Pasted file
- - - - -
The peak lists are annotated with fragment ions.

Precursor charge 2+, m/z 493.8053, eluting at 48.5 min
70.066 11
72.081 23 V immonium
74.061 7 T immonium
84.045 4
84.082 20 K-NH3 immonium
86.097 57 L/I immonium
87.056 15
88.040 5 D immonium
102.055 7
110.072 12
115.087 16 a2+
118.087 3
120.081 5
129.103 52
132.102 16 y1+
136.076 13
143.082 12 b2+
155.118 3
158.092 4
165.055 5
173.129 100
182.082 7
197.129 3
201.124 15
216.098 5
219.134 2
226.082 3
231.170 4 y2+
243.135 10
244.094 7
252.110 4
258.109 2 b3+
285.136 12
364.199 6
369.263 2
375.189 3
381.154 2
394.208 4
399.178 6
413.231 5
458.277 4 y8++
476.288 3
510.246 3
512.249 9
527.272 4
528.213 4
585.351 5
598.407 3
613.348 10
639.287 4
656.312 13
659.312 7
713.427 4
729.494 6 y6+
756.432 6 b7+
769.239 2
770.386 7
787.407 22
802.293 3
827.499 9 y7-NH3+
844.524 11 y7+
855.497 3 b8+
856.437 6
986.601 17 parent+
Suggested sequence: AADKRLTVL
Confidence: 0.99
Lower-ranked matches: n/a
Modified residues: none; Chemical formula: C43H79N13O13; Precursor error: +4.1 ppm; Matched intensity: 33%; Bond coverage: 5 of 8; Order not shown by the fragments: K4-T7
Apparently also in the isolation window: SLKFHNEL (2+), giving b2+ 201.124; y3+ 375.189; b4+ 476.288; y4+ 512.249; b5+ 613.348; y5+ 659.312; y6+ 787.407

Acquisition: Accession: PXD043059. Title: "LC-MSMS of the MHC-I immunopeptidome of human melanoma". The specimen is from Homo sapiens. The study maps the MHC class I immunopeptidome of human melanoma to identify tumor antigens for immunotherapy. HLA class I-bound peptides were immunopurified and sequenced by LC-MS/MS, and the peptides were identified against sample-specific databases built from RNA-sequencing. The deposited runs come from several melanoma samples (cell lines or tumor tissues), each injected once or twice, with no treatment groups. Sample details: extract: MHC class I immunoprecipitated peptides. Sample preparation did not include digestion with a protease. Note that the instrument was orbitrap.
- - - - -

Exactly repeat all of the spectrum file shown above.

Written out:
The peak lists are annotated with fragment ions.

Precursor charge 2+, m/z 493.8053, eluting at 48.5 min
70.066 11
72.081 23 V immonium
74.061 7 T immonium
84.045 4
84.082 20 K-NH3 immonium
86.097 57 L/I immonium
87.056 15
88.040 5 D immonium
102.055 7
110.072 12
115.087 16 a2+
118.087 3
120.081 5
129.103 52
132.102 16 y1+
136.076 13
143.082 12 b2+
155.118 3
158.092 4
165.055 5
173.129 100
182.082 7
197.129 3
201.124 15
216.098 5
219.134 2
226.082 3
231.170 4 y2+
243.135 10
244.094 7
252.110 4
258.109 2 b3+
285.136 12
364.199 6
369.263 2
375.189 3
381.154 2
394.208 4
399.178 6
413.231 5
458.277 4 y8++
476.288 3
510.246 3
512.249 9
527.272 4
528.213 4
585.351 5
598.407 3
613.348 10
639.287 4
656.312 13
659.312 7
713.427 4
729.494 6 y6+
756.432 6 b7+
769.239 2
770.386 7
787.407 22
802.293 3
827.499 9 y7-NH3+
844.524 11 y7+
855.497 3 b8+
856.437 6
986.601 17 parent+
Suggested sequence: AADKRLTVL
Confidence: 0.99
Lower-ranked matches: n/a
Modified residues: none; Chemical formula: C43H79N13O13; Precursor error: +4.1 ppm; Matched intensity: 33%; Bond coverage: 5 of 8; Order not shown by the fragments: K4-T7
Apparently also in the isolation window: SLKFHNEL (2+), giving b2+ 201.124; y3+ 375.189; b4+ 476.288; y4+ 512.249; b5+ 613.348; y5+ 659.312; y6+ 787.407

Acquisition: Accession: PXD043059. Title: "LC-MSMS of the MHC-I immunopeptidome of human melanoma". The specimen is from Homo sapiens. The study maps the MHC class I immunopeptidome of human melanoma to identify tumor antigens for immunotherapy. HLA class I-bound peptides were immunopurified and sequenced by LC-MS/MS, and the peptides were identified against sample-specific databases built from RNA-sequencing. The deposited runs come from several melanoma samples (cell lines or tumor tissues), each injected once or twice, with no treatment groups. Sample details: extract: MHC class I immunoprecipitated peptides. Sample preparation did not include digestion with a protease. Note that the instrument was orbitrap.